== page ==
And speaking of Peter Jackson...
Peter Hitchens Muses on the Wind

Third Week of Advent

Drop down, ye heavens, from above, and let the skies pour forth righteousness.

Ye are my witnesses, saith the Lord, and my servant whom I have chosen;
that ye may know me and believe me:
I, even I, am the Lord, and beside me there is no Saviour:
and there is none that can deliver out of my hand.

That last line sounds pretty menacing, and yet in a way comforting, even apart from the words that immediately precede it. Somehow it captures the sense of God being inescapable, whether that's going to be a good thing or a bad thing for you. It makes me think of Christ's warning in Matthew 10:

And fear not them which kill the body, but are not able to kill the soul: but rather fear him which is able to destroy both soul and body in hell.

I was into middle age before it dawned on me that the second part of that refers not to Satan, as I had assumed, but to God. There is a pathological fear of God but there is also a very healthy fear of him. The substitution of "awe and wonder" for "fear of God" in current English renditions of the gifts of the Holy Spirit is a mistake.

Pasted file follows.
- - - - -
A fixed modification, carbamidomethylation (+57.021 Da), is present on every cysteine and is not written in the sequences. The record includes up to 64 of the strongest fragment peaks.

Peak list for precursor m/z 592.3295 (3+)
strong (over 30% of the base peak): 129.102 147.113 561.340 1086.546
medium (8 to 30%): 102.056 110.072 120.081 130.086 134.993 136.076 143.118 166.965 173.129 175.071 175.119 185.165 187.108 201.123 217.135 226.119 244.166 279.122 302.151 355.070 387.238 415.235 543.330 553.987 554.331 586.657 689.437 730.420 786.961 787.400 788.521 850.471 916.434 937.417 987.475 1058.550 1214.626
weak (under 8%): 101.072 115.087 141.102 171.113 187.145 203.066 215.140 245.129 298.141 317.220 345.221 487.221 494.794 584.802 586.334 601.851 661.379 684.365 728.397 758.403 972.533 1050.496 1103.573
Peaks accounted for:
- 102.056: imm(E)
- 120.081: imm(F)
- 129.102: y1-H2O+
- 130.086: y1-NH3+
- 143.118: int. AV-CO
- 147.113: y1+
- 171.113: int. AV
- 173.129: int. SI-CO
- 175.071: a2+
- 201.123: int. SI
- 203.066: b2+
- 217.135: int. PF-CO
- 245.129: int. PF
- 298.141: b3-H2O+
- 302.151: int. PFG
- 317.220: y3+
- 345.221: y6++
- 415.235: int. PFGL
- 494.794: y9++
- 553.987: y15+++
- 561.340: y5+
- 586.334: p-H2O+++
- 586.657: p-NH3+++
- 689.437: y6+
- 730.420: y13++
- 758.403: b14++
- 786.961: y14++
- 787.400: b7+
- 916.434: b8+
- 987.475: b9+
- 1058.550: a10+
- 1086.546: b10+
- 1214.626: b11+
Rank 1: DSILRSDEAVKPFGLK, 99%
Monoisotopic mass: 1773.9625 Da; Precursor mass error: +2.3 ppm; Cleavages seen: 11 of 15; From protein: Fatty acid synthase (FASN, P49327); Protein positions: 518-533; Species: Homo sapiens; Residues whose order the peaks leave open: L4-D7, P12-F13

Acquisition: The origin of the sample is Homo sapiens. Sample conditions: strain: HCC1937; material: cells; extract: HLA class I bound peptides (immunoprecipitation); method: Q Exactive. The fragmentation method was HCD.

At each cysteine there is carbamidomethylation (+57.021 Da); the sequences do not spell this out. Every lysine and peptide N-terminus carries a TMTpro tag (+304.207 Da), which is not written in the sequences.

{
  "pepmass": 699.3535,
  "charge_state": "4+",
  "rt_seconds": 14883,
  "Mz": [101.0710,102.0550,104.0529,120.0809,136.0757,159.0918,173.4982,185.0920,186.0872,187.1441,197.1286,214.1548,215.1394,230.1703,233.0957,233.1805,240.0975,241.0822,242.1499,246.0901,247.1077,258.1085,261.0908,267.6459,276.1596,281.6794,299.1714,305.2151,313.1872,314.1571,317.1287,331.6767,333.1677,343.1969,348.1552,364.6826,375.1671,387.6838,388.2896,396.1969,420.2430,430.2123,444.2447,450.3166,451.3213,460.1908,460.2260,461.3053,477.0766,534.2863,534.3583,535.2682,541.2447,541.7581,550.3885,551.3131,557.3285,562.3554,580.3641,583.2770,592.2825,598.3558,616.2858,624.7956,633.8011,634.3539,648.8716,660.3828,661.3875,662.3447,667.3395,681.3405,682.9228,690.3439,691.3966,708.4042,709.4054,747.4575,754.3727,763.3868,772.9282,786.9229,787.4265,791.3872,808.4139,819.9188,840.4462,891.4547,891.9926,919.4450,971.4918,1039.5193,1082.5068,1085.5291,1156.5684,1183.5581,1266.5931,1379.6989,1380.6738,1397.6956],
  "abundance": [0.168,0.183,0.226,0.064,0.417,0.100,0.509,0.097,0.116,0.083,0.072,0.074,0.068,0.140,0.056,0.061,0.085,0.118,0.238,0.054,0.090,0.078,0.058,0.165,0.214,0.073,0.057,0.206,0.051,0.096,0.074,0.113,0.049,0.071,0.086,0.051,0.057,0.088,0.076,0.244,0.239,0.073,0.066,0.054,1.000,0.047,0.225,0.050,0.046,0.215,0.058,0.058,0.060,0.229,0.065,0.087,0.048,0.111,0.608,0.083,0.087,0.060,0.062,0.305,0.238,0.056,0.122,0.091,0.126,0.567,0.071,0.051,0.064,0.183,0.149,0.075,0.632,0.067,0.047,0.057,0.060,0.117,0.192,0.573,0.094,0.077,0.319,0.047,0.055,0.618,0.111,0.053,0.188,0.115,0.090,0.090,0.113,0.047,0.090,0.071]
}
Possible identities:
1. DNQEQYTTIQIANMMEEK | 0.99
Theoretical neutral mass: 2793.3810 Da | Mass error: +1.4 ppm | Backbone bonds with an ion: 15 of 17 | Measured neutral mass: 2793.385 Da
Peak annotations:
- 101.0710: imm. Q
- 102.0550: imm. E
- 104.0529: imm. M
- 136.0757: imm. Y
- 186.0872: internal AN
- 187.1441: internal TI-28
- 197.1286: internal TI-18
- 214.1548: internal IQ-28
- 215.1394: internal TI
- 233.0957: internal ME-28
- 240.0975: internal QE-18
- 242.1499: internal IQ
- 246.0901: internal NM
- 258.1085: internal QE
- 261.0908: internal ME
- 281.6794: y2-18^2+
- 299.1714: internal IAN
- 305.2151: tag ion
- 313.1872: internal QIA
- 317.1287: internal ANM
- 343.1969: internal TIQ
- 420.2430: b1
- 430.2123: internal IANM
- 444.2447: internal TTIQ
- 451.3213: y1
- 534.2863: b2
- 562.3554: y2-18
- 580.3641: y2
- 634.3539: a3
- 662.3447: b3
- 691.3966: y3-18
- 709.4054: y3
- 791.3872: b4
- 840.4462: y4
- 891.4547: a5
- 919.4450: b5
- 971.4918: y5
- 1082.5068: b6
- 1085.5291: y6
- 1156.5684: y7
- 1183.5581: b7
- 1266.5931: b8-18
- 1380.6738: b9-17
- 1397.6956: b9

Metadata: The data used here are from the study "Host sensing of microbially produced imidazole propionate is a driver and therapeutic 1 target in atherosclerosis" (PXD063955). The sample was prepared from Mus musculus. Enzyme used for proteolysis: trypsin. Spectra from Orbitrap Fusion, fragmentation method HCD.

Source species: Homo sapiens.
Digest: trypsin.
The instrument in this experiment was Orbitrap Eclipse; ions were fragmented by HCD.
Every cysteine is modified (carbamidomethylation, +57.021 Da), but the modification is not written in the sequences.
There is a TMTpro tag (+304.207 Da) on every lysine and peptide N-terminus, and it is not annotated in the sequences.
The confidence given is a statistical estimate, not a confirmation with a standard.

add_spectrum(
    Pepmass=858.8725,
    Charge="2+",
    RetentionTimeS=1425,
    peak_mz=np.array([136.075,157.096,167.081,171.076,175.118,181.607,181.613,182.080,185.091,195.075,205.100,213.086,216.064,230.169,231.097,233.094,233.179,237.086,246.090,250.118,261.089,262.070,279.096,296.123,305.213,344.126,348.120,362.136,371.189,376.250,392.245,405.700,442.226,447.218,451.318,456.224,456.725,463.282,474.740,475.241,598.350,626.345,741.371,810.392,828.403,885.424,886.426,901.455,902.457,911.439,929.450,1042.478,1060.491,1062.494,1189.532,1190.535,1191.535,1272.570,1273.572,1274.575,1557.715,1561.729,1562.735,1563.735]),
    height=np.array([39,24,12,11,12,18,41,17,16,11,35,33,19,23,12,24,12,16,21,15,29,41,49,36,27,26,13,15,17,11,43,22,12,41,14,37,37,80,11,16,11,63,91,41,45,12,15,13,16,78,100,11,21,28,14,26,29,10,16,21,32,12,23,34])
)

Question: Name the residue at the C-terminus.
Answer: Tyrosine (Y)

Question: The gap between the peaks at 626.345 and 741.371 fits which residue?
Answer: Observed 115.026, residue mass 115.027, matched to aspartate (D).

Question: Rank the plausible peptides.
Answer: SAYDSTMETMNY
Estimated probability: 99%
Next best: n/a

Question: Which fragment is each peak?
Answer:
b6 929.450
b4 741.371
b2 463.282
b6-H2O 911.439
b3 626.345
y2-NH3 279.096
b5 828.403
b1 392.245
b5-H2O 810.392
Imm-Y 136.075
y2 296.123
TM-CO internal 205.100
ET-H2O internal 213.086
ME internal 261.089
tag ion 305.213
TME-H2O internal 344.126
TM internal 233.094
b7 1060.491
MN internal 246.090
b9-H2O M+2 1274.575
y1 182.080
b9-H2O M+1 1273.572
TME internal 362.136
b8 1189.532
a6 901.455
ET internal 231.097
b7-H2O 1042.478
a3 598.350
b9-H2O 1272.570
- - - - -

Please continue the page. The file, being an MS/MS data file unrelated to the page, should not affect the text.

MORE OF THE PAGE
But this was Gaudete Sunday, not the time for fear. I have a feeling that people who read this blog are likely to have heard Steeleye Span's performance of the old hymn "Gaudete," so here's a different one.

Or maybe you haven't heard Steeleye's, or have heard it but not this live performance, which is not perfect, but still rich:

I've always found their not-upper-class English pronunciation of the Latin charming. 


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I heard a version of this by a boy's choir in the car the other day on the way to work. It's quite uplifting.


I wonder if it was really sung in that lively way liturgically in medieval times. Or was it used liturgically at all?

I wondered that myself.


FWIW Wikipedia says it's a carol, and the article on carols suggests that they were not used liturgically at least until the Reformation.
I remember as a child asking my father why we are supposed to fear God if He is a loving Father. I don't remember the exact words, but his answer was something along the lines of "We should have a healthy respect for Him."

Well said by your father, but I don't think actual fear is necessarily a bad thing, at least if it's caused by knowledge that you've done something wrong.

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